Chirpy Chirpy Cheep Cheep! Why ’70s Sing-along Pop Was Sharper Than You Think | Music

ffrom Clive Dunn’s Grandad in 1970 to the St Winifred’s School Choir’s There’s No One Quite Like Grandma in 1980, Britain’s sing-along pop of the 1970s is generally dismissed as bland, sentimental, unstylish and just plain bad. Could these songs so firmly sewn into the fabric of British life really be so terrible? Don’t they have something to say about the era they come from? That was the inspiration for my book In Perfect Harmony: A Serious Look at Family Favorites that have been derided by the discerning minds of the day as, to use the colorful description of an embittered songwriter.

Britain was ravaged in the 1970s by mounting inflation, national strikes, raging debates about European integration and fears of an environmental apocalypse – a bit like the Britain of the 2020s, in fact. Amid it all, Slade’s Merry Xmas Everybody was the anthem of the three-day week of 1974, the Wombles responded to the punishing drought of 1976 with the eco-disco hit Rainmaker, and the Brotherhood of Man United’s 1970 ballad We Stand was the rallying cry for an emerging gay rights movement. In other words, they were socially important. Here are 10 more sociopolitical sing-alongs.

1. Middle of the Road – Chirpy Chirpy Cheep Cheep (1970)

Middle of the road: Chirpy Chirpy Cheep Cheep – video

When package holidays first opened up the continent to working-class families and Ted Heath lobbied for Britain’s entry into the common market, a former Scottish hotel lounge band found themselves stranded and destitute in Italy. In desperation, they took up this happy tale of parental neglect. It sold 10 million copies. Why? “It reminded people of their holidays,” suggested drummer Ken Andrew, of a transcendental fuzzy bit of nonsense that represented the British dream of European integration.

2. Millie Small – Enoch Power (1970)

While serious blues rocker Eric Clapton drunk at a concert in 1976 would support anti-immigration brand Enoch Powell, Jamaican teen pop sensation Millie Small had made a comedic response to the conservative MP’s racist doomsday six years earlier. To an upbeat ska beat, Millie sings about leaving Jamaica to work in Powell’s Wolverhampton constituency, dreaming of a time when “all men will be brothers,” turning the dreaded Tory hardliner into an object of ridicule in the process becomes.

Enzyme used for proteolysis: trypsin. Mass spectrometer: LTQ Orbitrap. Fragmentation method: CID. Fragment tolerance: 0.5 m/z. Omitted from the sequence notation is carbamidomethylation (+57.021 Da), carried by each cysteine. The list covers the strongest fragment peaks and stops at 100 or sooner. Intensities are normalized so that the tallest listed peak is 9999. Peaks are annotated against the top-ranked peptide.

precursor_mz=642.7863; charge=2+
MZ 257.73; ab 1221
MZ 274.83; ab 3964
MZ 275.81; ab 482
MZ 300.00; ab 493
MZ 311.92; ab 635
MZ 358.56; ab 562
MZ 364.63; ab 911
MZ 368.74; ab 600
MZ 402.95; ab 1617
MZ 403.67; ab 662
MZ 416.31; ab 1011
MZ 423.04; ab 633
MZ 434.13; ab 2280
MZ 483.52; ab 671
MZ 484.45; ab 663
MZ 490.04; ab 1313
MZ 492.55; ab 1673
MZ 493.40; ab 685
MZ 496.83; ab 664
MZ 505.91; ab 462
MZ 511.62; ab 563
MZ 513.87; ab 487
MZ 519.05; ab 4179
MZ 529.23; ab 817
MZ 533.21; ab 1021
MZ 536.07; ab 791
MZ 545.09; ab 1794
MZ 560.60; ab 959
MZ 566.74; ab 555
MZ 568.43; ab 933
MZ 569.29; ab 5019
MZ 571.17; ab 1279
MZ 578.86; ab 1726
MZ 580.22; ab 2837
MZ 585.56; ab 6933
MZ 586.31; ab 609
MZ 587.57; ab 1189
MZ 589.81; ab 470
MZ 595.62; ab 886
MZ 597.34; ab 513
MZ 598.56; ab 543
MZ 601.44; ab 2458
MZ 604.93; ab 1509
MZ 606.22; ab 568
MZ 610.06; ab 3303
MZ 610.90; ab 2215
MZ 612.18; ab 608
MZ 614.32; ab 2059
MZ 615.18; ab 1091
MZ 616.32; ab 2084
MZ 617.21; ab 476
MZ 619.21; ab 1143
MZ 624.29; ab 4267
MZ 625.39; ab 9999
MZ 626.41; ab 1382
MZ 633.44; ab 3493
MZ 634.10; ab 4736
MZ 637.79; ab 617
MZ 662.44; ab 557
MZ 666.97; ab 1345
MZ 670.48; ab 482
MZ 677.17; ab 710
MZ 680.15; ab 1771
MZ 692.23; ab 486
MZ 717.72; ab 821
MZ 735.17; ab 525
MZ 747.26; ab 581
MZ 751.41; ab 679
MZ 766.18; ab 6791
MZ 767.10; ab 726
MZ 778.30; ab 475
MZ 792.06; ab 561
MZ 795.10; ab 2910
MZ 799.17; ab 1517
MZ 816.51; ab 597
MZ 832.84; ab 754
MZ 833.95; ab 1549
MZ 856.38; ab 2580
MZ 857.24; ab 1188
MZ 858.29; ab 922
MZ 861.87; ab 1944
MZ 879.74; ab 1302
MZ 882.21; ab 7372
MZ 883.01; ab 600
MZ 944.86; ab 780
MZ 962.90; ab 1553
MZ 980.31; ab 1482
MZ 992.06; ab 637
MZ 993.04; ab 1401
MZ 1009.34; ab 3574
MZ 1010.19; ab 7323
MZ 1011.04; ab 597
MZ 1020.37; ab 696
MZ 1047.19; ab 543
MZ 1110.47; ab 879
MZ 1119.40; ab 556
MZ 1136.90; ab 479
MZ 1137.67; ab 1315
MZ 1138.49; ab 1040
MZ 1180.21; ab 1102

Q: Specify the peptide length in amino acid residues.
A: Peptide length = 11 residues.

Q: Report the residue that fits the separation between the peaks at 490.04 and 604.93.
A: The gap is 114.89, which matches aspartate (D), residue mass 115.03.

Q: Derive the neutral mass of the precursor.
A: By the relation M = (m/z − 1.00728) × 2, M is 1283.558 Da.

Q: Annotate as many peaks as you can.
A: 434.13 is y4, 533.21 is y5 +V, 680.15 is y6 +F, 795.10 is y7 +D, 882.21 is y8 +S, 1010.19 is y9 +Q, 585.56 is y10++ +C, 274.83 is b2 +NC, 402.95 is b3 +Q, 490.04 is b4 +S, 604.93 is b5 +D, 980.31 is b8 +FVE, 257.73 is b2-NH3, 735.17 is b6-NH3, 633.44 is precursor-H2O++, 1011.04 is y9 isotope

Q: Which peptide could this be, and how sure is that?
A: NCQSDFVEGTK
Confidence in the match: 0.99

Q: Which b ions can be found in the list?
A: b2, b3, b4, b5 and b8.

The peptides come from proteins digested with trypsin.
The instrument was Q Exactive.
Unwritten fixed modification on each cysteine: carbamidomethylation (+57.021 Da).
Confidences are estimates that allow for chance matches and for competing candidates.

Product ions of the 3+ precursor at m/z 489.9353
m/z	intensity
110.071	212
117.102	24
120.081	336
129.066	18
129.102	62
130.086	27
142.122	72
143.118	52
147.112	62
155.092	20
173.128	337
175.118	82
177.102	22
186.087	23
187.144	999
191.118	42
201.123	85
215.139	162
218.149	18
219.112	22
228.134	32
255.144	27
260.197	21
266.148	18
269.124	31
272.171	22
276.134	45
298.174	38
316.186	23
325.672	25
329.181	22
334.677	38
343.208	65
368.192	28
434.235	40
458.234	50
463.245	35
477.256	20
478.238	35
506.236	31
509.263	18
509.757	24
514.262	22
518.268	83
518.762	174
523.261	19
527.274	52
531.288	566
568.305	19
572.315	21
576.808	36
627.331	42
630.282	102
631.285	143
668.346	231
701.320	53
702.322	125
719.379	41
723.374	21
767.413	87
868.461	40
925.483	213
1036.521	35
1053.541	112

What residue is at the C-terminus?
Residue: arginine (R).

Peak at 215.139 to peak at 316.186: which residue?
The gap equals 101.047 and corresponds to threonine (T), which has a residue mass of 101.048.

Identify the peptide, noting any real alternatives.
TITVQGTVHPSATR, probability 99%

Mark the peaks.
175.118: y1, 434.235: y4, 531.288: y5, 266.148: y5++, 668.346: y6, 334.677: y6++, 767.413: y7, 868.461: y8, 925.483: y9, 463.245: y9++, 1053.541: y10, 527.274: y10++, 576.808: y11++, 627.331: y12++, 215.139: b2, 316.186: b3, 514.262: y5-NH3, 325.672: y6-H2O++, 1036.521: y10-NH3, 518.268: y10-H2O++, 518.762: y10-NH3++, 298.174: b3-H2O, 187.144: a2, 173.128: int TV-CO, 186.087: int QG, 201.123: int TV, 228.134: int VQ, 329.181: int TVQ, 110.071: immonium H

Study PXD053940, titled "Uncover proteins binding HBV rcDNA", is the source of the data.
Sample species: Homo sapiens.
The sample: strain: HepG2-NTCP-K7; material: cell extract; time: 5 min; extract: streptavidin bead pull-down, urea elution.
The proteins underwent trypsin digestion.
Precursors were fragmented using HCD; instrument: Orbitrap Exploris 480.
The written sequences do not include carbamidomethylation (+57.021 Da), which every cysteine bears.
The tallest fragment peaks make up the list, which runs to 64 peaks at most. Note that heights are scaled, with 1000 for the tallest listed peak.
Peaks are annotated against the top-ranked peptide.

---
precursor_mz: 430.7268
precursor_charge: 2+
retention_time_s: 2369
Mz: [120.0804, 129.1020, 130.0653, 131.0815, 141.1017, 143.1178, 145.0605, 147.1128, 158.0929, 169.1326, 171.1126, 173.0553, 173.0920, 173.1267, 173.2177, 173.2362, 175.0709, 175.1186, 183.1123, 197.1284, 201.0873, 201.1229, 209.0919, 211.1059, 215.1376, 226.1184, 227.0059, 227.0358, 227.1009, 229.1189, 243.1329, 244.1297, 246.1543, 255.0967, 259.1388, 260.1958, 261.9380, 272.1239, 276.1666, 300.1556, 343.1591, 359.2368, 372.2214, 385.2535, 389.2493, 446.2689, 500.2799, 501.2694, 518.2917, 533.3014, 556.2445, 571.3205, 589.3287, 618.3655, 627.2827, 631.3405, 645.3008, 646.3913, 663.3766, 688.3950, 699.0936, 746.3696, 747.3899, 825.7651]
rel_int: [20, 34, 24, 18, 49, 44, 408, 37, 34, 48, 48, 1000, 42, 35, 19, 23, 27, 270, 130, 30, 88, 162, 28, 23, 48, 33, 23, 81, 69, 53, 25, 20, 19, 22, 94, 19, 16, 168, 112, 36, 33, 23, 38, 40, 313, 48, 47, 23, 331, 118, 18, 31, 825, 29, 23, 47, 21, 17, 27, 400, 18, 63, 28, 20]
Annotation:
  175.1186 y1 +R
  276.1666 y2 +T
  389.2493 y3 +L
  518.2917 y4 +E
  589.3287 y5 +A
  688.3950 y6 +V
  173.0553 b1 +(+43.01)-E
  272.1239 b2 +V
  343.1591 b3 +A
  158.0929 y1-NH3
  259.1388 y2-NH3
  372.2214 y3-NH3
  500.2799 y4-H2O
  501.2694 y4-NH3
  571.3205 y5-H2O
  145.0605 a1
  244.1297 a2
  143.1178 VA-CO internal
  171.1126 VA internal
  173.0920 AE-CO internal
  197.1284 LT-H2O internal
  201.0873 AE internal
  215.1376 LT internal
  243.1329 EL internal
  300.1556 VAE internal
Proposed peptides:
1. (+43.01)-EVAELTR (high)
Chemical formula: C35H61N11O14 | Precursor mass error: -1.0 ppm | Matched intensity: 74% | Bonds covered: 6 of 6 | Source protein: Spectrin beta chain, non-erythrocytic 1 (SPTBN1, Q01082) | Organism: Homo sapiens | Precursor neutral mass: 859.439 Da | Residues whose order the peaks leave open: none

3. Edison Lighthouse – Love Grows (Where My Rosemary Goes) (1970)

After songwriter Tony Macaulay realized that the biggest problems in rock were the rockers who played it, he came up with Edison Lighthouse; a made-up band led by session singer Tony Burrows – who also fronted other made-up bands, the Brotherhood of Man, Pipkins and White Plains. Macaulay and co were the pop equivalent of the aliens in the legendary ad for Smash instant mashed potatoes who burst out laughing when one of them describes the old-fashioned potato preparations of idiot Earthlings. Pop, like food, was processed.

4. Lieutenant Dove – Moldy Old Dough (1972)

In the living room of Woodward’s parents in Coventry, with his 59-year-old mother Hilda at the piano, scolded by home recording enthusiasts Rob Woodward and Nigel Fletcher – and with his 59-year-old mother Hilda on piano – this rattling pub singalong Lieutenant Pigeon changed. in Britain’s first mother-and-son. 1 graph phenomenon. It also represented closing the generation gap that was being broken by the counterculture of the 1960s by being loved by children, mothers and fathers and grandparents. Lieutenant Pigeon, by the way, is an anagram for real potential – something Moldy Old Dough had in spades.

5. Paul’s Lynsey – Sugar Me (1973)